Ankle fractures are common and vary in their severity (Basques et al., 2015);
The human ankle plays a fundamental role in gait and other daily activities (Leardini, O’Connor and Giannini, 2013). The ankle is formed by the tibiotalar and subtalar or talocalcaneal joints, enabling multiplane movements and to react adequately to (uneven) surfaces or reaction to physical demands.
Ankle fractures can result from rolling or twisting injuries; the most common ankle injury is when the talus (base of the ankle) is rotated fracturing one or both malleoli (outer parts of lower leg bones).
Excellent results can be gained from conservative treatment in the majority of ankle fractures. Undisplaced single bone fractures can be managed by immobilising in a Plaster cast for 4-6 weeks; Internal fixation may be used in the presence of severe ankle fractures with multiple bones involved.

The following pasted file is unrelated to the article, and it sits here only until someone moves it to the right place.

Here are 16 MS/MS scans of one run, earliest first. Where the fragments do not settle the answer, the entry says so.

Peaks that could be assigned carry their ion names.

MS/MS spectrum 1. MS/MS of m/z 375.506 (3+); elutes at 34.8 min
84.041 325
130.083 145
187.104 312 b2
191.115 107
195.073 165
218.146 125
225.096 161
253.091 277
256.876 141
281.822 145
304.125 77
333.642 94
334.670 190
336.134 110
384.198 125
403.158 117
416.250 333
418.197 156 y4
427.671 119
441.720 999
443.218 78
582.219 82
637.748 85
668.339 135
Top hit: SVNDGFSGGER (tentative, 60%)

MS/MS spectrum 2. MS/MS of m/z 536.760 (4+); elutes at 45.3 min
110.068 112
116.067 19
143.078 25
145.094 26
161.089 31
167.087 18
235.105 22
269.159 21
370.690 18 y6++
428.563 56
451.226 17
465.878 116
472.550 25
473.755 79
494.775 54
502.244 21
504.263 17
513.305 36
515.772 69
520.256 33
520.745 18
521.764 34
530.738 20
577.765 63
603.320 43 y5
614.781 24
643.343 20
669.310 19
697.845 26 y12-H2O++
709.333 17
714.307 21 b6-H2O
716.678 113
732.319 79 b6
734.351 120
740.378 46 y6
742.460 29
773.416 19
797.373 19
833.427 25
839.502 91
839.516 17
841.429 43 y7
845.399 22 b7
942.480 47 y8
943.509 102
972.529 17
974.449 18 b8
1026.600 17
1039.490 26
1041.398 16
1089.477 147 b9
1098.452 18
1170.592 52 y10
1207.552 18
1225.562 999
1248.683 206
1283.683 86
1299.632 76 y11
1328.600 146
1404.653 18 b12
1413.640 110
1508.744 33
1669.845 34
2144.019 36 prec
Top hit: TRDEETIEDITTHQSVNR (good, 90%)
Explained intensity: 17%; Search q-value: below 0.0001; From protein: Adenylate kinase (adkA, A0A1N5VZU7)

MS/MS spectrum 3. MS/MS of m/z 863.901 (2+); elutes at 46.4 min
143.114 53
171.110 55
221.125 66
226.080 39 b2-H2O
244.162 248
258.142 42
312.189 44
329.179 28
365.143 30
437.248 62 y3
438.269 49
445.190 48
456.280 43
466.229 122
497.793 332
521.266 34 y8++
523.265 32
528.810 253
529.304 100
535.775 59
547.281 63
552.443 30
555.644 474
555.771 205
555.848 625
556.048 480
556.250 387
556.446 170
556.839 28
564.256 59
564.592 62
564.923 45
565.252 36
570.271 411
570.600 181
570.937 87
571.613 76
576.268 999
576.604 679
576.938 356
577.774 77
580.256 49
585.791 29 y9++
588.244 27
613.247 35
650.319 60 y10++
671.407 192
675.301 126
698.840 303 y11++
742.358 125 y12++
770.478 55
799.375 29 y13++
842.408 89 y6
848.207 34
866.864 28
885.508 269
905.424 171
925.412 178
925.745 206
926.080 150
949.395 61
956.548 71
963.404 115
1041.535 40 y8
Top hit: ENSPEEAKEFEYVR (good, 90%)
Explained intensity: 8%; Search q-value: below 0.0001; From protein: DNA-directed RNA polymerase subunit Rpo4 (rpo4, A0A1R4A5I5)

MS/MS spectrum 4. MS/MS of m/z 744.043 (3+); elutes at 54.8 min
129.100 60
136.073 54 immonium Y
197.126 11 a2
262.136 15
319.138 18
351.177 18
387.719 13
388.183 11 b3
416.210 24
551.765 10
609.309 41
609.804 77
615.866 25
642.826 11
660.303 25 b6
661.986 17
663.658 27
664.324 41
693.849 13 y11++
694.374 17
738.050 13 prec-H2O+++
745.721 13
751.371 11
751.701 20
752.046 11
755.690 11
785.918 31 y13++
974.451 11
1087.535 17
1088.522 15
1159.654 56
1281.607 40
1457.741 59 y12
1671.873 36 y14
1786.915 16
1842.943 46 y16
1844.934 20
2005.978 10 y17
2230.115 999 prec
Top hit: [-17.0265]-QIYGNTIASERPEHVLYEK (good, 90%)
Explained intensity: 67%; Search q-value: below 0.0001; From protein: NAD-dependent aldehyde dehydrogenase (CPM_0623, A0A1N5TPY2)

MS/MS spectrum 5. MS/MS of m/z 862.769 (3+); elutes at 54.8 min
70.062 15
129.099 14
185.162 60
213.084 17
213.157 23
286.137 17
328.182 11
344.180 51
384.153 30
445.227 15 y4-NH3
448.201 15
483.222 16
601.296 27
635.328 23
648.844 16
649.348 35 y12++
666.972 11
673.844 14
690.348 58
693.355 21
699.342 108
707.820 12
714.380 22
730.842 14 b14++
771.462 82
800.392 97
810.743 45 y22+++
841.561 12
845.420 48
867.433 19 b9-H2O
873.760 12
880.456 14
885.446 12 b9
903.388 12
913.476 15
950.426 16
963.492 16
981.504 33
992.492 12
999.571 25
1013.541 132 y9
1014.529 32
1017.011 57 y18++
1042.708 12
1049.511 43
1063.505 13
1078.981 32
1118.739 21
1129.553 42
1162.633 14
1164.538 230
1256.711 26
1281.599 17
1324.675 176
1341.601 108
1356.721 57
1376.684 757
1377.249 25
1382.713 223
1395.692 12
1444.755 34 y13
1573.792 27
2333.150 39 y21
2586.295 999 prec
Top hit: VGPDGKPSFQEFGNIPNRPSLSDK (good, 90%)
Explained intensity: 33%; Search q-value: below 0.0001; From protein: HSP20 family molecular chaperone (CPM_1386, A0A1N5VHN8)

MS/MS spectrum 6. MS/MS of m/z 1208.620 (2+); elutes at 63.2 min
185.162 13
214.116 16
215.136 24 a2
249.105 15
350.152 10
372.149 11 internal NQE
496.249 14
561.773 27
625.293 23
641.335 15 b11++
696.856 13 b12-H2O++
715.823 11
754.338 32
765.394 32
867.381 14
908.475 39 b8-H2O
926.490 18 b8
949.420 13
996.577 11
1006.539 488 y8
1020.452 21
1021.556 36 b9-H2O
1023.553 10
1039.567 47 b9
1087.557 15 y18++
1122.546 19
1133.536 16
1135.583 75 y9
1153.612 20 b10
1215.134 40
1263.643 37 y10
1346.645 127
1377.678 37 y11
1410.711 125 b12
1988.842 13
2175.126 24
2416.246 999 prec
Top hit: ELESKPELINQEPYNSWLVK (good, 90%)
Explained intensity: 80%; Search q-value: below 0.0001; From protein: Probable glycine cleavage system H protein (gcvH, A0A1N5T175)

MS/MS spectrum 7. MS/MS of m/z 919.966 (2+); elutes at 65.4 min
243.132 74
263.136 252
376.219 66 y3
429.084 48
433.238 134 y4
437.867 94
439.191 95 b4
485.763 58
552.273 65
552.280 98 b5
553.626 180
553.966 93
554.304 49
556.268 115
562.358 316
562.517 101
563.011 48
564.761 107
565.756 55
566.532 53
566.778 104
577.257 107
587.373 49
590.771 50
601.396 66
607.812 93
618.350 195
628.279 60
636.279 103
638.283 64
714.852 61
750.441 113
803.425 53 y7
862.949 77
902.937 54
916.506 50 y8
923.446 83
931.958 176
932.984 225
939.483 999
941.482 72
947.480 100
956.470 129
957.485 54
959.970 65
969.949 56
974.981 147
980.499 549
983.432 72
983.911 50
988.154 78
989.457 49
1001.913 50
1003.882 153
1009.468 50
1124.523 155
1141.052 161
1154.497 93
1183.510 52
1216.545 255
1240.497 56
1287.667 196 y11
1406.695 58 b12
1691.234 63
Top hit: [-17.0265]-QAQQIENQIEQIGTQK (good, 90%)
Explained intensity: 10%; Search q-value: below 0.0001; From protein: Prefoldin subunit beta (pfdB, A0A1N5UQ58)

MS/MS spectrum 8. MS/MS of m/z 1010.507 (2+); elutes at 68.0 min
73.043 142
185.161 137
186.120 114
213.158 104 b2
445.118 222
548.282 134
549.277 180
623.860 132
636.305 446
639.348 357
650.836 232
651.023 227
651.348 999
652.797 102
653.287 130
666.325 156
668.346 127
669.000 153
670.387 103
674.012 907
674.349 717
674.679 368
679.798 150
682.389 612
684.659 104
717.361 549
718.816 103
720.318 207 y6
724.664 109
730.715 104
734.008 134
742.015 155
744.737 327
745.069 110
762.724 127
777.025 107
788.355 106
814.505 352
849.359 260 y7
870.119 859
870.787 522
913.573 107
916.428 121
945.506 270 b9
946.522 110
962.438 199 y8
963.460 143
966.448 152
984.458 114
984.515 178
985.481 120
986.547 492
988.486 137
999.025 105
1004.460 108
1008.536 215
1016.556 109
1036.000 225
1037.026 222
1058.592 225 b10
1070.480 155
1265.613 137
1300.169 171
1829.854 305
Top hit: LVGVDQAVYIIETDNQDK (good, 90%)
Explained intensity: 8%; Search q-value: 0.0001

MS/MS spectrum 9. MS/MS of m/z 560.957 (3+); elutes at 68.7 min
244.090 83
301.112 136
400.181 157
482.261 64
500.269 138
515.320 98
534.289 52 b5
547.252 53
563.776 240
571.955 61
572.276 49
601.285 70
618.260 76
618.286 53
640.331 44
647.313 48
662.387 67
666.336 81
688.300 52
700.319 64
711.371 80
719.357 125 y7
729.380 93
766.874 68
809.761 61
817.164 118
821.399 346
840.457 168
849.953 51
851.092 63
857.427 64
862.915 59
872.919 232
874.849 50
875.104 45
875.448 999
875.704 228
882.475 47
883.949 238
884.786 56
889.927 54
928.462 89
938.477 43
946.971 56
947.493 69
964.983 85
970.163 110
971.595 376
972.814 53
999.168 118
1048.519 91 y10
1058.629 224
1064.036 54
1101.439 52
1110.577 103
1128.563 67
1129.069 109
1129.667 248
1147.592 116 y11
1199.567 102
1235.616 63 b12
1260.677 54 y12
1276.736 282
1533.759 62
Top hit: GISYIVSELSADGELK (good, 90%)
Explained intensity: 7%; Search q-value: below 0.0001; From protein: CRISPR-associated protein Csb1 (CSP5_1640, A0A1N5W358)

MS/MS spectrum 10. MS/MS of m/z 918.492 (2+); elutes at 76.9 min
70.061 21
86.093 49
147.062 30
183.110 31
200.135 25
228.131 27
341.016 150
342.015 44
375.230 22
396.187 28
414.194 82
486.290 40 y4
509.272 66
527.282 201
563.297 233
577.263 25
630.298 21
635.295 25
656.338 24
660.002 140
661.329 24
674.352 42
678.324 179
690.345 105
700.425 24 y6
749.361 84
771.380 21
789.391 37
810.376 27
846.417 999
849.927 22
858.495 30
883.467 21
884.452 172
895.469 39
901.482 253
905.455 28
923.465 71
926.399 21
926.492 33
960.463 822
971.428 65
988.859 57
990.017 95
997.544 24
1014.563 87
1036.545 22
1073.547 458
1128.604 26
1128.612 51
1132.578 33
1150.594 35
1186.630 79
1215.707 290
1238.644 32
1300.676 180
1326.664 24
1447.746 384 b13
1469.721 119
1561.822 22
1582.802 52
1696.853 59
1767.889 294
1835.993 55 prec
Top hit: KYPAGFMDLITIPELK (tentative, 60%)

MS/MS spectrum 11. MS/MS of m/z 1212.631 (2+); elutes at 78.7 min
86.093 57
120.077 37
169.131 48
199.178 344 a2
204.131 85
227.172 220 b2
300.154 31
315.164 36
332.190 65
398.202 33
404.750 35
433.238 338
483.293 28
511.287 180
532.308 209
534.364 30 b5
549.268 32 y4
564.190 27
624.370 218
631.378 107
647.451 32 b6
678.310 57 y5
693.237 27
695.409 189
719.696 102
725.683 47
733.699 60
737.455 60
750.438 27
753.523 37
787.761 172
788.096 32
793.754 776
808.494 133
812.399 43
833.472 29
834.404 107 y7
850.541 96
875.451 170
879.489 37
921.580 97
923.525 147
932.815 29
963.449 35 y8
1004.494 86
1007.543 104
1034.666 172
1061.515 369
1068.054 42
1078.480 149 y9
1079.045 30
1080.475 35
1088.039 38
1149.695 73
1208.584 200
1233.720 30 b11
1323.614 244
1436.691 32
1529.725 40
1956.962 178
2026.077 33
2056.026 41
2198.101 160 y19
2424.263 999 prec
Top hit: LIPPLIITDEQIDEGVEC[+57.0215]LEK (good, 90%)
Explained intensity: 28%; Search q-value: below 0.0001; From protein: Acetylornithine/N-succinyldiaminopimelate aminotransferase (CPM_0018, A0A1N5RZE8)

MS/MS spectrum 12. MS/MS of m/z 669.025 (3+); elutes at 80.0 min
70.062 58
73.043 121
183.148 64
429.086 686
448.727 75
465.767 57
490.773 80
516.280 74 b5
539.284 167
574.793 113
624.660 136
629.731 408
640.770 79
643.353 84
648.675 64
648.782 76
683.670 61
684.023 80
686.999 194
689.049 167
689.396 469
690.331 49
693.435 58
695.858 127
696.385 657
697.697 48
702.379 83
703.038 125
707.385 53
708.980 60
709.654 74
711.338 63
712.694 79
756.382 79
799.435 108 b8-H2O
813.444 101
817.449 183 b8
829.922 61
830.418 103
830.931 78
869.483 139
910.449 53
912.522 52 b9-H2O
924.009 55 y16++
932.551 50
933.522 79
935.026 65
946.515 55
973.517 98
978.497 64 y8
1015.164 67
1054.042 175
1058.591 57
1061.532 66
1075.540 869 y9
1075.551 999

Treatment including joint mobilisation, strengthening, and balance exercises after the period of immobilisation is important to restore range of motion and prevent future injury.
Basques B.A. et al., 2015, Morbidity and Readmission after Open Reduction and Internal Fixation of Ankle Fractures are Associated with Preoperative Patient Characteristics, 473(3), pp: 1133-1139
Leardini A., O’Connor J.J. and Giannini S., 2014, Biomechanics of the natural, arthritic and replaced human ankle joint, Journal of Foot and Ankle Research, 7(8), DOI: 10.1186/1757-1146-7-8